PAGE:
Since no one has yet mentioned it, I'll mention the "production way" to fix this: Follow the steps from the AuthSSLProtocolSocketFactory class in HttpClient to update your trust store & key stores.

  1. Import a trusted certificate and generate a truststore file keytool -import -alias "my server cert" -file server.crt -keystore my.truststore

  2. Generate a new key (use the same password as the truststore) keytool -genkey -v -alias "my client key" -validity 365 -keystore my.keystore

  3. Issue a certificate signing request (CSR) keytool -certreq -alias "my client key" -file mycertreq.csr -keystore my.keystore

  4. (self-sign or get your cert signed)

  5. Import the trusted CA root certificate keytool -import -alias "my trusted ca" -file caroot.crt -keystore my.keystore

  6. Import the PKCS#7 file containg the complete certificate chain keytool -import -alias "my client key" -file mycert.p7 -keystore my.keystore

  7. Verify the content the resultant keystore file keytool -list -v -keystore my.keystore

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Thanks for the update Barett, a badly needed one at that. –  owlstead Mar 13 '13 at 22:30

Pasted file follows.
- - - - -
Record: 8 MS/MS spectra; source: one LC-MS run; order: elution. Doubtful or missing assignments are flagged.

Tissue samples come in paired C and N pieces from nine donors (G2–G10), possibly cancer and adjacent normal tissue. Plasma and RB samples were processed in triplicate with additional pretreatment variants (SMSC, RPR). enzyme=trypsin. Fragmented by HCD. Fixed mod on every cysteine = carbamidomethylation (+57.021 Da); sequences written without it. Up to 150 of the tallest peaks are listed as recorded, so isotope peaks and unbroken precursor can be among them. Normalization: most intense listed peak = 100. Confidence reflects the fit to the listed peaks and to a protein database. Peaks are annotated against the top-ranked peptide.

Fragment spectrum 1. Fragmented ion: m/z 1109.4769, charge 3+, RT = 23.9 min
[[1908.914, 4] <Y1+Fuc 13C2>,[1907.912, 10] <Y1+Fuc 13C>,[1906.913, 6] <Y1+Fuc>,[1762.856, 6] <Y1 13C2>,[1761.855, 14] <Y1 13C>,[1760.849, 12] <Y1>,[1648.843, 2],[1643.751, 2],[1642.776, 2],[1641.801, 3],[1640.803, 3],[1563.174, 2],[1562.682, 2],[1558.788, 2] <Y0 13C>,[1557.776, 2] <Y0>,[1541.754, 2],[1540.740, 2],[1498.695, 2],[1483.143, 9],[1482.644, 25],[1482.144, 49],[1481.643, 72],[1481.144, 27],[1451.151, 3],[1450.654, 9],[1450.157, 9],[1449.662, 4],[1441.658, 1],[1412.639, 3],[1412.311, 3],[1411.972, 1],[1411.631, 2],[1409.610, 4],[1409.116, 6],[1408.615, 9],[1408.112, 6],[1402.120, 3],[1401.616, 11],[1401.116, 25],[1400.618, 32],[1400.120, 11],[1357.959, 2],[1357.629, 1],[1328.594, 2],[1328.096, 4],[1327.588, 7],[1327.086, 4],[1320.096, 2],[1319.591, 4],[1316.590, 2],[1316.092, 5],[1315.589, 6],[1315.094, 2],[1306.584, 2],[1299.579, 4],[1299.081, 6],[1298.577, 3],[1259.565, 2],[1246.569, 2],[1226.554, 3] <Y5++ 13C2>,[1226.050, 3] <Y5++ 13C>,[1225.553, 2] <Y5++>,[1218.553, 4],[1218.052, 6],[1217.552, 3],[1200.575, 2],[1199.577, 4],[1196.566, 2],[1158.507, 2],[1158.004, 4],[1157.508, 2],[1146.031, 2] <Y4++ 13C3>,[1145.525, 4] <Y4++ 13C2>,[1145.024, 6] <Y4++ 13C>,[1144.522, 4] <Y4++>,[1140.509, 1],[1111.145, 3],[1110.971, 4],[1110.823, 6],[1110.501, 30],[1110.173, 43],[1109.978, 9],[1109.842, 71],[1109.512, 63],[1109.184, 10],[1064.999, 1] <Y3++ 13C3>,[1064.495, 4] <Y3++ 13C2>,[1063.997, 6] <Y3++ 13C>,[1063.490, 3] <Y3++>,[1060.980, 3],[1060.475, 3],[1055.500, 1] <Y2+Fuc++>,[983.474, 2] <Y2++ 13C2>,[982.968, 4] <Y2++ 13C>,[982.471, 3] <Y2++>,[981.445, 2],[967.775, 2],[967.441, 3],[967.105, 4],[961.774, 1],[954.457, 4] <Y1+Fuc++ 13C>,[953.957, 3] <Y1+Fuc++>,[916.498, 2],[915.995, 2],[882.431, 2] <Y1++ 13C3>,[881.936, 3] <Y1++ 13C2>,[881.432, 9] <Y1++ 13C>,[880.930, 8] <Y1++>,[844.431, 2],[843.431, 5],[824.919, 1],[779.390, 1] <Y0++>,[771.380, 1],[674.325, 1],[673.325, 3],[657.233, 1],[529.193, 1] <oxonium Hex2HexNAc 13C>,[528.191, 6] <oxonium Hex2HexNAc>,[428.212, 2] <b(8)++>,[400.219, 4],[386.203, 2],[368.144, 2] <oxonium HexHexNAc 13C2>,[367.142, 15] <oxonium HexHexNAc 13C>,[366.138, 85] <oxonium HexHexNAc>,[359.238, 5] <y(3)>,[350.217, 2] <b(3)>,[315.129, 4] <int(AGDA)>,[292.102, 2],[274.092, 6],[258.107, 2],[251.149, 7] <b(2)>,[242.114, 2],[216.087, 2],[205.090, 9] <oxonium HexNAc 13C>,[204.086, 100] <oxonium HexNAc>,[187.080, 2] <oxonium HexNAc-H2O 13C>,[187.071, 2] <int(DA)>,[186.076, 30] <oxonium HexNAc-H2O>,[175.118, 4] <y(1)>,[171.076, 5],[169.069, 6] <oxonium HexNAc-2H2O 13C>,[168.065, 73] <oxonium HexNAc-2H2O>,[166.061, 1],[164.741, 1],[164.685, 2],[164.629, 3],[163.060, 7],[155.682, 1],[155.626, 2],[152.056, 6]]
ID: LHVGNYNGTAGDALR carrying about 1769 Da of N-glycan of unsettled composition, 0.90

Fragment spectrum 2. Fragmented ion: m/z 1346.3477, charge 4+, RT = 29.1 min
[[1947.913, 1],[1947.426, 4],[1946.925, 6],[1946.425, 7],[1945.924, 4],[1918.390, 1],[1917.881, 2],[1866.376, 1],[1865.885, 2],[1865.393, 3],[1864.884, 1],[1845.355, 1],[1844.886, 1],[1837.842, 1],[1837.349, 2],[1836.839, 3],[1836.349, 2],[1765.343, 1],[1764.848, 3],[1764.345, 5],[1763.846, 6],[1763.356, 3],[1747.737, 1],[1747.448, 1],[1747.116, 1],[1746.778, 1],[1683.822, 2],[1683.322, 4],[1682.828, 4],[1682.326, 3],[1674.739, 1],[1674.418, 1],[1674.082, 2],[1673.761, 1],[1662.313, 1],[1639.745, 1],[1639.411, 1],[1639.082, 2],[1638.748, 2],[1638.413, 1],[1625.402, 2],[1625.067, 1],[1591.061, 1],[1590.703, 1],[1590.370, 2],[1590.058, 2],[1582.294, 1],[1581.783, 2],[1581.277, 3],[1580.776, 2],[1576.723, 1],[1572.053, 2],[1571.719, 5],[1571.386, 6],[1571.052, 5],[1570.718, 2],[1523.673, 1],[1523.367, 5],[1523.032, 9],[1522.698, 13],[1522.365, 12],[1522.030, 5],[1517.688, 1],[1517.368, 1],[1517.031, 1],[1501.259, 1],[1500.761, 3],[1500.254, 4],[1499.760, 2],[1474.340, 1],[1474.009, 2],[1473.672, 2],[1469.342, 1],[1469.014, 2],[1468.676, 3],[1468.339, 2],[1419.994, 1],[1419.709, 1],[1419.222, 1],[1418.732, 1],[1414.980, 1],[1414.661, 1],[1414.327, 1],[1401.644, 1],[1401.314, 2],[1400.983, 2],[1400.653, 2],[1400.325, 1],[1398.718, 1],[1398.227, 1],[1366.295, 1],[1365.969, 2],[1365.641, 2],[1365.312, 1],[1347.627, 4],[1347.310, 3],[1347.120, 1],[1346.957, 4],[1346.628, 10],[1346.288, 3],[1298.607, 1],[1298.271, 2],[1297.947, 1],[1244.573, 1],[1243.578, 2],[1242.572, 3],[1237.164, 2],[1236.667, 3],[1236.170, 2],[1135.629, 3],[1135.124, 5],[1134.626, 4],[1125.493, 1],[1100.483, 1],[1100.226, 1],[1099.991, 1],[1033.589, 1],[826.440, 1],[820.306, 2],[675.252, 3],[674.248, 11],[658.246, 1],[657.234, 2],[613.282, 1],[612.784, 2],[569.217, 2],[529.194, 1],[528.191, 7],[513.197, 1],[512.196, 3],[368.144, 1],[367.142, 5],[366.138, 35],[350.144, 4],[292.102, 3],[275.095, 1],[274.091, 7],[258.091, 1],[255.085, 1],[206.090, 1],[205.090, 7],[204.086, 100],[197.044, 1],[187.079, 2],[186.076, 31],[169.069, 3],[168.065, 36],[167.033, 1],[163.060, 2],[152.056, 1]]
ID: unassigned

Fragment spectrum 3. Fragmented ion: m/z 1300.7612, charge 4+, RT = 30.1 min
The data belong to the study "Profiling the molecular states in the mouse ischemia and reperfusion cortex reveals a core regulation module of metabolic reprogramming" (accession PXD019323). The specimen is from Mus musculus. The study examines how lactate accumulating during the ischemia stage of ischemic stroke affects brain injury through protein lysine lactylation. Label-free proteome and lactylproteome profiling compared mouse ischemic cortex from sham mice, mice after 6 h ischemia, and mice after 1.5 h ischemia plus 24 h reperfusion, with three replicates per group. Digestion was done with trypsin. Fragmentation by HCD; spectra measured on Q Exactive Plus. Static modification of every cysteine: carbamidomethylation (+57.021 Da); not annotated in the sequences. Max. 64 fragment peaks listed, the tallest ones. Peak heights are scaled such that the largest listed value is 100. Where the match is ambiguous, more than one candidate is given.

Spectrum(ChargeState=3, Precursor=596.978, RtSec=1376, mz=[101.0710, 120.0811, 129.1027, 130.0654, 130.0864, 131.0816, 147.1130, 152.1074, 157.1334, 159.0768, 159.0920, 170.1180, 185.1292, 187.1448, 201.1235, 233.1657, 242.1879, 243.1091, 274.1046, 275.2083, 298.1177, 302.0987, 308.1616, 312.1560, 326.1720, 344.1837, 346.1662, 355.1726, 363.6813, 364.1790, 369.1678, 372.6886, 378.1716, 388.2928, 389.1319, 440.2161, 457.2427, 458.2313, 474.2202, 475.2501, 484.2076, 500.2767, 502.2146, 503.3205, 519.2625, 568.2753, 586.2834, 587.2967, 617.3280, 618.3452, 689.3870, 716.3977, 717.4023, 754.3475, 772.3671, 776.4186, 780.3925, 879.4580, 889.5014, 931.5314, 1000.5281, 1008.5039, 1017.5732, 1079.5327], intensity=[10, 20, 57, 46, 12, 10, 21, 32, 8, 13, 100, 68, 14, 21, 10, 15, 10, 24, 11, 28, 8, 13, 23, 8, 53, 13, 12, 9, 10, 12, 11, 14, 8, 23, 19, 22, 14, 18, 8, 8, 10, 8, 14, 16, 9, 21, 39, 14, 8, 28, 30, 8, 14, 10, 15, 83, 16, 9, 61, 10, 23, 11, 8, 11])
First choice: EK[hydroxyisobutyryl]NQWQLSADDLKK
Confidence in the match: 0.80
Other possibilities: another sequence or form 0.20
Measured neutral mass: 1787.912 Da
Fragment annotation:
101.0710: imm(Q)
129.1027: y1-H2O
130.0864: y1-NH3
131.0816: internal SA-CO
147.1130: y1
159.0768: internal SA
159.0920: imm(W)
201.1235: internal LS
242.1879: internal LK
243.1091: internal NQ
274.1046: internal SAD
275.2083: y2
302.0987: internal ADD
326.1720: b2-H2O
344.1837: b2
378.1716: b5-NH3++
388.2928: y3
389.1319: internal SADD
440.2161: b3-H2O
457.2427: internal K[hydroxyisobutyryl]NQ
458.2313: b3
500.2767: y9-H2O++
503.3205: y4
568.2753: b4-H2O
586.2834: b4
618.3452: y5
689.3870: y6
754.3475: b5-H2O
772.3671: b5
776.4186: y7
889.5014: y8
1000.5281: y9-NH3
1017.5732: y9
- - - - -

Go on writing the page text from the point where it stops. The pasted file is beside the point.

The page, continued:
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Method returning a "secureClient" (in a Java 7 environnement - NetBeans IDE and GlassFish Server: port https by default 3920 ), hope this could help :

public DefaultHttpClient secureClient() {
    DefaultHttpClient httpclient = new DefaultHttpClient();
    SSLSocketFactory sf;

    KeyStore trustStore;
    FileInputStream trustStream = null;
    File truststoreFile;
    // java.security.cert.PKIXParameters for the trustStore
    PKIXParameters pkixParamsTrust;

    KeyStore keyStore;
    FileInputStream keyStream = null;
    File keystoreFile;
    // java.security.cert.PKIXParameters for the keyStore
    PKIXParameters pkixParamsKey;

    try {
        trustStore = KeyStore.getInstance(KeyStore.getDefaultType());
        truststoreFile = new File(TRUSTSTORE_FILE);
        keyStore = KeyStore.getInstance(KeyStore.getDefaultType());
        keystoreFile = new File(KEYSTORE_FILE);
        try {
            trustStream = new FileInputStream(truststoreFile);
            keyStream = new FileInputStream(keystoreFile);
        } catch (FileNotFoundException ex) {
            Logger.getLogger(ApacheHttpRestClient.class.getName()).log(Level.SEVERE, null, ex);